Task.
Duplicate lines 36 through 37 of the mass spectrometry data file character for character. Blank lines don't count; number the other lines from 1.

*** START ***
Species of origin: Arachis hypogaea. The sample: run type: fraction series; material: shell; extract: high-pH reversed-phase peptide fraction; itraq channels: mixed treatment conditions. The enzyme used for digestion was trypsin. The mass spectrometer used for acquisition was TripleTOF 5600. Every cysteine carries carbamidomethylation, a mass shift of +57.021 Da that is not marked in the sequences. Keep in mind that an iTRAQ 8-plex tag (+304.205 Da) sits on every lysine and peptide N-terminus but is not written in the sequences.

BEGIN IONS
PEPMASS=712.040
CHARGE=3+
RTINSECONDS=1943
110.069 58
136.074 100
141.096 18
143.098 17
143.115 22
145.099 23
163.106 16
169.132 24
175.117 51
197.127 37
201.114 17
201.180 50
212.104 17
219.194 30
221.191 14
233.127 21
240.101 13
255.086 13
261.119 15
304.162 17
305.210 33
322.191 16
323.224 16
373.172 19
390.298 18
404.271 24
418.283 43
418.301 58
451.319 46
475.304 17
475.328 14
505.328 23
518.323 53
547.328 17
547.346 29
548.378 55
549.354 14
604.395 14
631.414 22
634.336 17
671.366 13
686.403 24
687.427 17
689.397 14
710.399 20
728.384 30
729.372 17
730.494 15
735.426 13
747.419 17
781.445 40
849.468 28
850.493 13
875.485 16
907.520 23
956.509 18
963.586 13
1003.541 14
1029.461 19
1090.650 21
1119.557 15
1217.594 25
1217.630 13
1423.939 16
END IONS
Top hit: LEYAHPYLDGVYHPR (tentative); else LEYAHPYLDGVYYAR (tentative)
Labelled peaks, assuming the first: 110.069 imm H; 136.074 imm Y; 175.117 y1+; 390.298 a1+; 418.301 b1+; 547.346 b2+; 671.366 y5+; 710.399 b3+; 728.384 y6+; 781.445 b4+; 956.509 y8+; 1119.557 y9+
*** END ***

475.328 14
505.328 23